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French rail strike hits hard after unions call for day without trains
The French rail workers' strike gained a new lease of life on Monday with a big turnout in response to the unions' call for a "day without trains". Strikers demonstrated outside the rail company boss's holiday home and there was apparent sabotage on a line in Normandy.
It was not quite the day without trains or rail workers the unions had called for but, after falling to below 15 percent last Wednesday, the number of strikers rose again to 27.58 percent, roughly the same as on the first day, 3 April.
Among the network's key workers, 74.4 percent of drivers stopped work, 74.3 percent of inspectors and 36.7 percent of signal operators.
The strike is organised on a rolling programme of two-day stoppages, with the next due on Friday and Saturday.
As the company had announced the previous day, two-thirds of TGV high-speed trains were cancelled with disruption of regional and local services.
A strike over working conditions on some regional transport lines added to commuters' problems in the Paris region.
An exceptionally high number of traffic jams caused tailbacks on 530 kilometres of road in Ile de France at 9.15am.
'Sabotage' and demos
The rail service between Paris and Normandy stopped completely on Monday morning due to an overhead cable being cut.
The SNCF rail company's management said they suspected sabotage and would file a legal complaint.
Normal service was resumed at 10.15am.
A cable was also cut or broke in the south of France, adding to the turmoil at Marseille's mainline station, where more than 10,000 passengers were briefly stranded when strikers swarmed onto the tracks.
Strikers in the Mediterranean city also marched to the Old Port and to the local university in a show of solidarity with students occupying buildings in protest at the government's plan to tighten entry to higher education.
Railworkers demonstrating at boss's holiday home, Left-wing local councillor tweets
Place Beaurivage tous ensemble avec les cheminots ! #Biarritz aujourd'hui chez Pepy ! Quelle belle lutte ✊ ! 💯 % des cheminots en grève aujourd'hui #14Mai #SNCF#JeSoutiensLaLutteDesCheminotsSANDRA PEREIRA OSTANEL (@SPereira64600) 14 mai 2018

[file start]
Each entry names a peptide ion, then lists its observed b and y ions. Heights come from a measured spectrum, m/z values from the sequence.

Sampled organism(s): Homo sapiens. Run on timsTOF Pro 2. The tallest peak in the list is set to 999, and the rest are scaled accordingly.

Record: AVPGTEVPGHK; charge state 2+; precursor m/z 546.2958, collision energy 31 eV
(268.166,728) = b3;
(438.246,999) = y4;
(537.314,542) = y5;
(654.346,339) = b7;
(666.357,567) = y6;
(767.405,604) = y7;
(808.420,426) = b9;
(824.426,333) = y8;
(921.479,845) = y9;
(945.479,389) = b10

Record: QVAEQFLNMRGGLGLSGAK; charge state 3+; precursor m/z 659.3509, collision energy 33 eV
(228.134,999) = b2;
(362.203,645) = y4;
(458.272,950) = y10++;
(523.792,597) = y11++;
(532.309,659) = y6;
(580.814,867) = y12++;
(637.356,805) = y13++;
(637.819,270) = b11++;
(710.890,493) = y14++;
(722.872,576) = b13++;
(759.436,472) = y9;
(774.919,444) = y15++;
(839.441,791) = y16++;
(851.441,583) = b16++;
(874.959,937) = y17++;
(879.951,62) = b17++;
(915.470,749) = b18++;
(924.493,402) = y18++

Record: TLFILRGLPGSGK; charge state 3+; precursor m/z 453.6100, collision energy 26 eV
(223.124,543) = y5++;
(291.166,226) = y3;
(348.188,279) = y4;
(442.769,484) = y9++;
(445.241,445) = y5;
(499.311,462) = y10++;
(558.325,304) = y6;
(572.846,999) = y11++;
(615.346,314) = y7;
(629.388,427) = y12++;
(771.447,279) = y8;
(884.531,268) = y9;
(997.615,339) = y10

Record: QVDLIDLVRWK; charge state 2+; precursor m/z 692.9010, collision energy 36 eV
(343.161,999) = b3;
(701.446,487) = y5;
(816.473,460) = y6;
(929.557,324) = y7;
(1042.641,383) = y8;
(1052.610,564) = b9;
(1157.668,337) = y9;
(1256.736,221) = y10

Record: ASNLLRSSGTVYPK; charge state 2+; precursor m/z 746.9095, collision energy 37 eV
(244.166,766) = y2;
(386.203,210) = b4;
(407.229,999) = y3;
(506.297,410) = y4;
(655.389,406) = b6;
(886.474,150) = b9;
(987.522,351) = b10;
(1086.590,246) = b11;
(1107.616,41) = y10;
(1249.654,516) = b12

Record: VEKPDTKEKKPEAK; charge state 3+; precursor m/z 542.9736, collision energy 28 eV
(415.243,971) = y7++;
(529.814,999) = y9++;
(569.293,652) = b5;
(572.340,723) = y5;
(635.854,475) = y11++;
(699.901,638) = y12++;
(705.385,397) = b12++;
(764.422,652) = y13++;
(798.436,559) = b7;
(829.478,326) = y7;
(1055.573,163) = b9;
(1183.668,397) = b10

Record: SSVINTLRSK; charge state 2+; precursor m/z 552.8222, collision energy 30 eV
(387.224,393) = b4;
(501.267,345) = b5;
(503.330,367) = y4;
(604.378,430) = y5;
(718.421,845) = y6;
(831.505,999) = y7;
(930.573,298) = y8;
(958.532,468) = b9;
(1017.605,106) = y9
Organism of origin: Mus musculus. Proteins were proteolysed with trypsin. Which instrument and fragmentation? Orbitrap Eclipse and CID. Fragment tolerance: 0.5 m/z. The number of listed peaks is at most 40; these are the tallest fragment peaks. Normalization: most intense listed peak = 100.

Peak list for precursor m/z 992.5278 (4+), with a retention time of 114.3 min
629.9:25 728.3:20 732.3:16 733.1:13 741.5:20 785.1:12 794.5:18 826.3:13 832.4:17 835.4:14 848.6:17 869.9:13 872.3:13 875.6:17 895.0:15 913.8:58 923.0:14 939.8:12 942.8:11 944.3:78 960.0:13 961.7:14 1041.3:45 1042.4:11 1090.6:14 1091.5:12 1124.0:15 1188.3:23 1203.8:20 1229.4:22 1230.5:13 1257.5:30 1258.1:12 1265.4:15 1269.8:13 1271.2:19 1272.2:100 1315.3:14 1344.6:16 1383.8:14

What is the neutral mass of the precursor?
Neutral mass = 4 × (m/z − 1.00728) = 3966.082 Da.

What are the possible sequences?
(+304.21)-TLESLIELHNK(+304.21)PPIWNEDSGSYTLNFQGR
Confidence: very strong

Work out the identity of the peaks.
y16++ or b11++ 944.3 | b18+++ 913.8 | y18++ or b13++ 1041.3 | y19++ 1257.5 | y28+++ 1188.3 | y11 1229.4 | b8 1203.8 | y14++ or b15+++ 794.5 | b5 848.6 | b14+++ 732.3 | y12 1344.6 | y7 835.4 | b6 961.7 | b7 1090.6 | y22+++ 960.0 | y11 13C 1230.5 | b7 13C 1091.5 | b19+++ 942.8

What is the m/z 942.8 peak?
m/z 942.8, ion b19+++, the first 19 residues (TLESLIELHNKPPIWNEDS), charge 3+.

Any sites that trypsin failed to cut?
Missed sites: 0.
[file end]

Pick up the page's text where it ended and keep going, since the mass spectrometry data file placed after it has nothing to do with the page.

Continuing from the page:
CGT Fédération des Services publics @cgtcheminots pic.twitter.com/4xRmlTJ5Ih
In the south-western city of Bayonne strikers took their protest to the holiday home of their boss, Guillaume Pépy, while in the Channel port of Caen they staged a demonstration outside the office of local MP Fabrice Le Vigoureux, a member of President Emmanuel Macron's France on the Move (REM) party, local media reported.
The unions, who say they are defending a public service as well as their own working conditions, claim Monday's turnout is a response to Pépy's claim that the majority of SNCF employees support the reform and have organised a ballot in an effort to show that is not true.
An early vote in the southern city of Nice saw 95 percent against with 63 percent of the 718 employees taking part.
They also accused Pépy of preparing to privatise the company after Le Parisien newspaper published the minutes of a working group that appeared to show managers lobbying for shares in subsidiaries to be made available for public offer.
The chair of the committee that prepared the reform bill, REM MP Jean-Baptiste Djabbari dismissed the suspicions as "fantasy" but said that the principal of "non-transferability" would be inscribed in the law "to reassure everybody".
On European Commission orders, however, the network will be opened up to competition in 2021, leaving private operators free to run trains on the network, even if the SNCF remains public, as the government has promised.